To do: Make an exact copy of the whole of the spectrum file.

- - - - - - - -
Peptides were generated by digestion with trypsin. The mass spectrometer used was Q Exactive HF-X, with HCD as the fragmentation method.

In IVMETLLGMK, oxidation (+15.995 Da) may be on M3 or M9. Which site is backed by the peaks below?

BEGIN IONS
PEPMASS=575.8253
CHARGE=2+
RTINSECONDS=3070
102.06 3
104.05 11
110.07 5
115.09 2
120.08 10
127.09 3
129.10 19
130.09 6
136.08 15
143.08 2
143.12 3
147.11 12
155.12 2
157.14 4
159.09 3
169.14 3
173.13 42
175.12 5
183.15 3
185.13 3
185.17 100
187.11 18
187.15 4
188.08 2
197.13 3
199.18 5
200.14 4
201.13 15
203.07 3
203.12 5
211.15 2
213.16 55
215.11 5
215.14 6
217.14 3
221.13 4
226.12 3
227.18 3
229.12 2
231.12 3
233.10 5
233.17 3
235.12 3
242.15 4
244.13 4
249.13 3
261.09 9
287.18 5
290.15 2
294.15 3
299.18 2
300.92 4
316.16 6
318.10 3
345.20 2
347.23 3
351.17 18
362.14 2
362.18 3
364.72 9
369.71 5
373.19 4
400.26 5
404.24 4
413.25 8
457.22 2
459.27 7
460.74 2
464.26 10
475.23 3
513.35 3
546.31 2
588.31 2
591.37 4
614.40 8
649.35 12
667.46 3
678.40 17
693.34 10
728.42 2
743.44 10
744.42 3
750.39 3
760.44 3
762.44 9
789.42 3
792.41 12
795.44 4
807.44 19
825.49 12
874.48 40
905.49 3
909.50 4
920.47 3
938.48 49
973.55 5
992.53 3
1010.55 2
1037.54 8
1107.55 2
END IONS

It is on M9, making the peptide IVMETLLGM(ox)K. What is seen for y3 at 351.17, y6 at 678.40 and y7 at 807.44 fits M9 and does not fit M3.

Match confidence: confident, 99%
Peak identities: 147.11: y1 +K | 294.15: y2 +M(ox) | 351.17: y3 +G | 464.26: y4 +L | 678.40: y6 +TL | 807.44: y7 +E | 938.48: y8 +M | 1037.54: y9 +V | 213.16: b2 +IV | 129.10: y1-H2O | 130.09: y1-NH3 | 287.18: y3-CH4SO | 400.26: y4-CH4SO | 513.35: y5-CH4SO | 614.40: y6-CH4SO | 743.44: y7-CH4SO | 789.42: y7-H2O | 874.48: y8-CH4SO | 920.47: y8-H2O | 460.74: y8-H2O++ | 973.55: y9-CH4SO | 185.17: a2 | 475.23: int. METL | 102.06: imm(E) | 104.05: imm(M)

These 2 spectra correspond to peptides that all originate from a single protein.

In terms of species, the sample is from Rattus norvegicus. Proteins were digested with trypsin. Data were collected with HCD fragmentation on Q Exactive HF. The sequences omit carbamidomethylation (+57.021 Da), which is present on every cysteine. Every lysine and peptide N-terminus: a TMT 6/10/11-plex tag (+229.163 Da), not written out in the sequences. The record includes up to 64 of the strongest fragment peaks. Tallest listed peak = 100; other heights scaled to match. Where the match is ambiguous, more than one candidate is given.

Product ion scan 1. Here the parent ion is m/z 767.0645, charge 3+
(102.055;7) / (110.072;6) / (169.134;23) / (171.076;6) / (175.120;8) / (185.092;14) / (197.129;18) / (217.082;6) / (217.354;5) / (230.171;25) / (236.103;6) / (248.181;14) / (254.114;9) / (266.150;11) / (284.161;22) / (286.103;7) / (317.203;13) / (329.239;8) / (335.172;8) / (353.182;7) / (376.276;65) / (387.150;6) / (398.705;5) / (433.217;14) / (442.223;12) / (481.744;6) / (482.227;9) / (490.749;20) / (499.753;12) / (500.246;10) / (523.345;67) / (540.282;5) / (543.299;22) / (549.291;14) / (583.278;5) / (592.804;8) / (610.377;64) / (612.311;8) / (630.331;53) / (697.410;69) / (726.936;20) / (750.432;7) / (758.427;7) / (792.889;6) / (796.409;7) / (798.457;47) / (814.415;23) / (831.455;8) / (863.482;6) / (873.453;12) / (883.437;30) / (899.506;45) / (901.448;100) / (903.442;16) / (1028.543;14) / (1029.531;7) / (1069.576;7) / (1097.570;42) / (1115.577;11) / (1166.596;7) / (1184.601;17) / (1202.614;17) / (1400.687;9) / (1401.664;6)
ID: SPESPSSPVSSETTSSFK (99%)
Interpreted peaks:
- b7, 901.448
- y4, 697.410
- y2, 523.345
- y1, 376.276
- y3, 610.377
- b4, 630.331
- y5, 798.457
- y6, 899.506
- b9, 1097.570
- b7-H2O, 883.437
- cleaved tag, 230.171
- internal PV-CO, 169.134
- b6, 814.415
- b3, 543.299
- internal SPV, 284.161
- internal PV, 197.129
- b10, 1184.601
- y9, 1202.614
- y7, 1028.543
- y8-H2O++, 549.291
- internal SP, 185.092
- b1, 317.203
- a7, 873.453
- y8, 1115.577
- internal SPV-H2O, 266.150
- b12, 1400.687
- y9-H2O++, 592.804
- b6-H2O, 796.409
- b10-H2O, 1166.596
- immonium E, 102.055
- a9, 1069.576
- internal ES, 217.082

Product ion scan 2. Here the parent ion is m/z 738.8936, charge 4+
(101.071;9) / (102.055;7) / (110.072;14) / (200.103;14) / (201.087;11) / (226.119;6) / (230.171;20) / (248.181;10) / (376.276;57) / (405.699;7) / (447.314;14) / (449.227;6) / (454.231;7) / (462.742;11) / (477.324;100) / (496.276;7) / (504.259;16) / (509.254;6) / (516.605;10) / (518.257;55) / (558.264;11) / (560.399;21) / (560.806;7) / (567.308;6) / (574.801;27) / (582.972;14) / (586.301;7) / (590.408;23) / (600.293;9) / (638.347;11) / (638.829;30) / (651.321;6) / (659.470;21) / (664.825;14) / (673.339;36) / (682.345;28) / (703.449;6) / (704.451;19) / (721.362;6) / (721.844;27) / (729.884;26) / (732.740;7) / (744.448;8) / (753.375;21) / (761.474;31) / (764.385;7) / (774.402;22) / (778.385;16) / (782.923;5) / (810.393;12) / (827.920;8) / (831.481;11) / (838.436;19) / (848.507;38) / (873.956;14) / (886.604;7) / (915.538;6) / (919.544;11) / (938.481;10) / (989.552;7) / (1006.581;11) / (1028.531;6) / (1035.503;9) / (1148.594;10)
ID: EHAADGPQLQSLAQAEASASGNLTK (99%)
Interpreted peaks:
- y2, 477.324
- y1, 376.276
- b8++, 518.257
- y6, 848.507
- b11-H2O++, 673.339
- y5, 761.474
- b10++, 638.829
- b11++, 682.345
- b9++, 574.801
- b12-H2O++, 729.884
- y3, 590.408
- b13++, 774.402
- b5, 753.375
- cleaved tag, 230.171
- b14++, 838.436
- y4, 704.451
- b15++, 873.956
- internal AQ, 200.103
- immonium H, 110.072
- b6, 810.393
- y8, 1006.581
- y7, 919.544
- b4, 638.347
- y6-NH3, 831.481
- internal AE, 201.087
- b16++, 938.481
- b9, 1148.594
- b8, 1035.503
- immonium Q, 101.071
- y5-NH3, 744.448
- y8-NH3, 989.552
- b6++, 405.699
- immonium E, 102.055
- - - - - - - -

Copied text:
Peptides were generated by digestion with trypsin. The mass spectrometer used was Q Exactive HF-X, with HCD as the fragmentation method.

In IVMETLLGMK, oxidation (+15.995 Da) may be on M3 or M9. Which site is backed by the peaks below?

BEGIN IONS
PEPMASS=575.8253
CHARGE=2+
RTINSECONDS=3070
102.06 3
104.05 11
110.07 5
115.09 2
120.08 10
127.09 3
129.10 19
130.09 6
136.08 15
143.08 2
143.12 3
147.11 12
155.12 2
157.14 4
159.09 3
169.14 3
173.13 42
175.12 5
183.15 3
185.13 3
185.17 100
187.11 18
187.15 4
188.08 2
197.13 3
199.18 5
200.14 4
201.13 15
203.07 3
203.12 5
211.15 2
213.16 55
215.11 5
215.14 6
217.14 3
221.13 4
226.12 3
227.18 3
229.12 2
231.12 3
233.10 5
233.17 3
235.12 3
242.15 4
244.13 4
249.13 3
261.09 9
287.18 5
290.15 2
294.15 3
299.18 2
300.92 4
316.16 6
318.10 3
345.20 2
347.23 3
351.17 18
362.14 2
362.18 3
364.72 9
369.71 5
373.19 4
400.26 5
404.24 4
413.25 8
457.22 2
459.27 7
460.74 2
464.26 10
475.23 3
513.35 3
546.31 2
588.31 2
591.37 4
614.40 8
649.35 12
667.46 3
678.40 17
693.34 10
728.42 2
743.44 10
744.42 3
750.39 3
760.44 3
762.44 9
789.42 3
792.41 12
795.44 4
807.44 19
825.49 12
874.48 40
905.49 3
909.50 4
920.47 3
938.48 49
973.55 5
992.53 3
1010.55 2
1037.54 8
1107.55 2
END IONS

It is on M9, making the peptide IVMETLLGM(ox)K. What is seen for y3 at 351.17, y6 at 678.40 and y7 at 807.44 fits M9 and does not fit M3.

Match confidence: confident, 99%
Peak identities: 147.11: y1 +K | 294.15: y2 +M(ox) | 351.17: y3 +G | 464.26: y4 +L | 678.40: y6 +TL | 807.44: y7 +E | 938.48: y8 +M | 1037.54: y9 +V | 213.16: b2 +IV | 129.10: y1-H2O | 130.09: y1-NH3 | 287.18: y3-CH4SO | 400.26: y4-CH4SO | 513.35: y5-CH4SO | 614.40: y6-CH4SO | 743.44: y7-CH4SO | 789.42: y7-H2O | 874.48: y8-CH4SO | 920.47: y8-H2O | 460.74: y8-H2O++ | 973.55: y9-CH4SO | 185.17: a2 | 475.23: int. METL | 102.06: imm(E) | 104.05: imm(M)

These 2 spectra correspond to peptides that all originate from a single protein.

In terms of species, the sample is from Rattus norvegicus. Proteins were digested with trypsin. Data were collected with HCD fragmentation on Q Exactive HF. The sequences omit carbamidomethylation (+57.021 Da), which is present on every cysteine. Every lysine and peptide N-terminus: a TMT 6/10/11-plex tag (+229.163 Da), not written out in the sequences. The record includes up to 64 of the strongest fragment peaks. Tallest listed peak = 100; other heights scaled to match. Where the match is ambiguous, more than one candidate is given.

Product ion scan 1. Here the parent ion is m/z 767.0645, charge 3+
(102.055;7) / (110.072;6) / (169.134;23) / (171.076;6) / (175.120;8) / (185.092;14) / (197.129;18) / (217.082;6) / (217.354;5) / (230.171;25) / (236.103;6) / (248.181;14) / (254.114;9) / (266.150;11) / (284.161;22) / (286.103;7) / (317.203;13) / (329.239;8) / (335.172;8) / (353.182;7) / (376.276;65) / (387.150;6) / (398.705;5) / (433.217;14) / (442.223;12) / (481.744;6) / (482.227;9) / (490.749;20) / (499.753;12) / (500.246;10) / (523.345;67) / (540.282;5) / (543.299;22) / (549.291;14) / (583.278;5) / (592.804;8) / (610.377;64) / (612.311;8) / (630.331;53) / (697.410;69) / (726.936;20) / (750.432;7) / (758.427;7) / (792.889;6) / (796.409;7) / (798.457;47) / (814.415;23) / (831.455;8) / (863.482;6) / (873.453;12) / (883.437;30) / (899.506;45) / (901.448;100) / (903.442;16) / (1028.543;14) / (1029.531;7) / (1069.576;7) / (1097.570;42) / (1115.577;11) / (1166.596;7) / (1184.601;17) / (1202.614;17) / (1400.687;9) / (1401.664;6)
ID: SPESPSSPVSSETTSSFK (99%)
Interpreted peaks:
- b7, 901.448
- y4, 697.410
- y2, 523.345
- y1, 376.276
- y3, 610.377
- b4, 630.331
- y5, 798.457
- y6, 899.506
- b9, 1097.570
- b7-H2O, 883.437
- cleaved tag, 230.171
- internal PV-CO, 169.134
- b6, 814.415
- b3, 543.299
- internal SPV, 284.161
- internal PV, 197.129
- b10, 1184.601
- y9, 1202.614
- y7, 1028.543
- y8-H2O++, 549.291
- internal SP, 185.092
- b1, 317.203
- a7, 873.453
- y8, 1115.577
- internal SPV-H2O, 266.150
- b12, 1400.687
- y9-H2O++, 592.804
- b6-H2O, 796.409
- b10-H2O, 1166.596
- immonium E, 102.055
- a9, 1069.576
- internal ES, 217.082

Product ion scan 2. Here the parent ion is m/z 738.8936, charge 4+
(101.071;9) / (102.055;7) / (110.072;14) / (200.103;14) / (201.087;11) / (226.119;6) / (230.171;20) / (248.181;10) / (376.276;57) / (405.699;7) / (447.314;14) / (449.227;6) / (454.231;7) / (462.742;11) / (477.324;100) / (496.276;7) / (504.259;16) / (509.254;6) / (516.605;10) / (518.257;55) / (558.264;11) / (560.399;21) / (560.806;7) / (567.308;6) / (574.801;27) / (582.972;14) / (586.301;7) / (590.408;23) / (600.293;9) / (638.347;11) / (638.829;30) / (651.321;6) / (659.470;21) / (664.825;14) / (673.339;36) / (682.345;28) / (703.449;6) / (704.451;19) / (721.362;6) / (721.844;27) / (729.884;26) / (732.740;7) / (744.448;8) / (753.375;21) / (761.474;31) / (764.385;7) / (774.402;22) / (778.385;16) / (782.923;5) / (810.393;12) / (827.920;8) / (831.481;11) / (838.436;19) / (848.507;38) / (873.956;14) / (886.604;7) / (915.538;6) / (919.544;11) / (938.481;10) / (989.552;7) / (1006.581;11) / (1028.531;6) / (1035.503;9) / (1148.594;10)
ID: EHAADGPQLQSLAQAEASASGNLTK (99%)
Interpreted peaks:
- y2, 477.324
- y1, 376.276
- b8++, 518.257
- y6, 848.507
- b11-H2O++, 673.339
- y5, 761.474
- b10++, 638.829
- b11++, 682.345
- b9++, 574.801
- b12-H2O++, 729.884
- y3, 590.408
- b13++, 774.402
- b5, 753.375
- cleaved tag, 230.171
- b14++, 838.436
- y4, 704.451
- b15++, 873.956
- internal AQ, 200.103
- immonium H, 110.072
- b6, 810.393
- y8, 1006.581
- y7, 919.544
- b4, 638.347
- y6-NH3, 831.481
- internal AE, 201.087
- b16++, 938.481
- b9, 1148.594
- b8, 1035.503
- immonium Q, 101.071
- y5-NH3, 744.448
- y8-NH3, 989.552
- b6++, 405.699
- immonium E, 102.055